Coddling moths are rather difficult to control and are not effectively

treated
with sprays, cetainly not for the home gardener. It is not the moths which
cause the damage, it is their larvae which lives inside the fruit - a

product
like Bulls-Eye will have no effectiveness because it must be consumed by

the
insect (usually from the leaf) and the the larvae, immediately after

hatching,
burrow their way into the fruit and are protected from any further spray
treatments. And they don't eat the foliage, only the fruit.

The recommended treatment here (and we grow a lot of apples in this state)

is
to use a dormant spray to smother overwintering pupae (can be done now

here)
and follow up with pheremone traps. What adults are not controlled by the
dormant spray are then prevented from mating by the traps. No mating, no

eggs,
no larvae. It often takes more than one season to effect complete control.

The Neem product could be effective as a dormant spray, I guess, but you

should
be using it for this purpose ONLY if it is registered on the label for

such.
Even Neem oil is toxic to pollinators, which is why any spraying should be
limited to a dormant product.

With any type of pest it is extremely important to understand their life

cycle
and how they cause damage - only then should treatment/control be effected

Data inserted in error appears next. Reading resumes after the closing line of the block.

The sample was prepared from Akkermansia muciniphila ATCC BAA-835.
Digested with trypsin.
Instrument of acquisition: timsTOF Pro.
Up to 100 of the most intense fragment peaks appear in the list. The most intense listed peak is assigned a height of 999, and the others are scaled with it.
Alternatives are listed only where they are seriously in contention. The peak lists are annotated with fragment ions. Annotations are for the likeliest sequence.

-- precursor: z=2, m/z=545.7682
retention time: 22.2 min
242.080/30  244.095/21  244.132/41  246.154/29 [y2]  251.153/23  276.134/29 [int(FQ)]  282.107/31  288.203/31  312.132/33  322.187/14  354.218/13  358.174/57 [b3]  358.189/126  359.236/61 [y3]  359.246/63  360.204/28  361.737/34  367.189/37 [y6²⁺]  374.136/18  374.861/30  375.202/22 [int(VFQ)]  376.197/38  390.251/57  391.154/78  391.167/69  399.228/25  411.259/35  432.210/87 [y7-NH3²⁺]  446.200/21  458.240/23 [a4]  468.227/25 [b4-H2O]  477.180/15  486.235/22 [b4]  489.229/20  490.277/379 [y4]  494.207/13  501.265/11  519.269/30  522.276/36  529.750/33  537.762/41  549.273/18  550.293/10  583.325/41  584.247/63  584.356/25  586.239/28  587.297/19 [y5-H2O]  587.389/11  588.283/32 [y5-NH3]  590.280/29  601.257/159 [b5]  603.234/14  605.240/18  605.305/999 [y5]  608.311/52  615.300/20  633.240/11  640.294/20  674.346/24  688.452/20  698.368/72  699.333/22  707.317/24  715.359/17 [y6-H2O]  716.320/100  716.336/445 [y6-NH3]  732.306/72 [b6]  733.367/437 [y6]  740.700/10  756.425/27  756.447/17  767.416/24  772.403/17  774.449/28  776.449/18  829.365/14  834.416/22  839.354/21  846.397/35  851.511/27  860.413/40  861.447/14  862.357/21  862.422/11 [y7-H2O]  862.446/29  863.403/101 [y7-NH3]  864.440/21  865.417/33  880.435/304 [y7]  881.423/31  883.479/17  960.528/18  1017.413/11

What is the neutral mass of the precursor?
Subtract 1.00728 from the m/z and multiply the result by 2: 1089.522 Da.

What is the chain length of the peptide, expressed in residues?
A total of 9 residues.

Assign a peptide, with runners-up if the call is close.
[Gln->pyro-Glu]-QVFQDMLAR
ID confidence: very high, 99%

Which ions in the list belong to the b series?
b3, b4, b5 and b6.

to
address their most vulnerable stage. With CM, this is by trapping the

adults,
as it is virtually impossible to control the larvae once they are

protected
inside the fruit.

There is a lot of information about coddling moths available if you do a
search. Disregard the statements recommending diazinon or malathion - they

are
outdated and no longer valid control methods. Diazinon is now restricted

from
home use and personally, I wouldn't want to eat fruit that has been

treated
with malathion. Trapping is really the only effective control method.

pam - gardengal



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Old 24-01-2003, 03:39 AM
Sed5555
 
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Default coddling moth

I don't know what either of these products active ingredients are, but here are
some suggestions:
http://www.colostate.edu/Depts/CoopE...ts/codling.htm
sed5555